About this Research Topic
Insects can exploit chemical signals in the environment using their accurate olfactory system, thereby mediating many important behaviors, such as mate-finding, host location, and responding to alarm signals from conspecifics. At the molecular level, several types of proteins are generally considered to be involved in odorant molecule perception in olfactory sensillae, hair-like structures located on insect antennae. First, odorants may diffuse into the sensillar lymph via pores, where odorant-binding proteins (OBPs) recognize and bind them. Second, OBPs act as transporters to transfer odorants across the sensillar lymph to reach olfactory receptors, including odorant receptors (ORs) and ionotropic receptors (IRs), which are located on the dendrites of olfactory receptor neurons (ORNs). Finally, distinct odorant-degrading enzymes (ODEs) act as inactivators to degrade odorants and maintain the sensitivity of ORNs. However, the detailed molecular mechanisms of peripheral odor detection remain largely unknown. Characterizing olfactory proteins will help to understand interactions between insects and their environment, as well as provide a scientific basis for the development of a new type of pest behavior blockers.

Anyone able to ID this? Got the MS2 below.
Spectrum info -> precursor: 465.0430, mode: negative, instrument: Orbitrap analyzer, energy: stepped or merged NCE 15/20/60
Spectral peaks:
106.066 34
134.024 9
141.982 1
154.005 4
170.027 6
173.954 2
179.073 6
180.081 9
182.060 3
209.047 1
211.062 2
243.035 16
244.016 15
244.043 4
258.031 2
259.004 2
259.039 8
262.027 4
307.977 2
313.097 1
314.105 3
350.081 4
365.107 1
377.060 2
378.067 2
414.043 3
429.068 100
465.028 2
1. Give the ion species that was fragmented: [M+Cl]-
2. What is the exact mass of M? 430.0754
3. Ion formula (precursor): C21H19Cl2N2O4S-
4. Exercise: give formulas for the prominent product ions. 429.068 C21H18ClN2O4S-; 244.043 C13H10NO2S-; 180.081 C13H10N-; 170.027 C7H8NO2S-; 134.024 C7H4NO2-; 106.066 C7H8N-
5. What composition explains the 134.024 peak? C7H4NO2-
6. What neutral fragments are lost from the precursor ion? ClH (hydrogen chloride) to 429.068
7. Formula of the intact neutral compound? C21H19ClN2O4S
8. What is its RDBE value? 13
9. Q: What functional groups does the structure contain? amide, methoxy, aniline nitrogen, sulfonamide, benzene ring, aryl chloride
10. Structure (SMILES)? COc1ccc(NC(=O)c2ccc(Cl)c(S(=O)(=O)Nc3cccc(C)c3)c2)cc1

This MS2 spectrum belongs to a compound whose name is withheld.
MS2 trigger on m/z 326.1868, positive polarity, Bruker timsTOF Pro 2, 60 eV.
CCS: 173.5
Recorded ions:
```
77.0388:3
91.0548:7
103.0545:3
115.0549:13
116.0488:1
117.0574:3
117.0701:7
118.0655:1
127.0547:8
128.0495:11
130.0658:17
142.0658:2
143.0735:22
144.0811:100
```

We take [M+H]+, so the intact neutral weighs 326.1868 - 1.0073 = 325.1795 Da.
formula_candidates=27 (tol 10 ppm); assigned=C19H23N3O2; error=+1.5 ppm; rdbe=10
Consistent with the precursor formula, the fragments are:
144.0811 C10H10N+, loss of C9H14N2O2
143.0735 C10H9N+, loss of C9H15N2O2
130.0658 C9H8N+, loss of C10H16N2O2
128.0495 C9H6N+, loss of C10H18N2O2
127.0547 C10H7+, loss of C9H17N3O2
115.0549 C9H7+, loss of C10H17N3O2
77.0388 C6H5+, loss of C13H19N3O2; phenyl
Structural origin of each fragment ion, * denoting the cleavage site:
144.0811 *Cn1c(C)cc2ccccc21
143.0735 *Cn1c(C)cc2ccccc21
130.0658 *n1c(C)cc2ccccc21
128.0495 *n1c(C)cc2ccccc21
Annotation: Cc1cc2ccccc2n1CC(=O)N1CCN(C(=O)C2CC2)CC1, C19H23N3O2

Keywords: Odorant-binding proteins, Chemosensory proteins, Odorant receptors, Ionotropic receptors, Odorant-degrading enzymes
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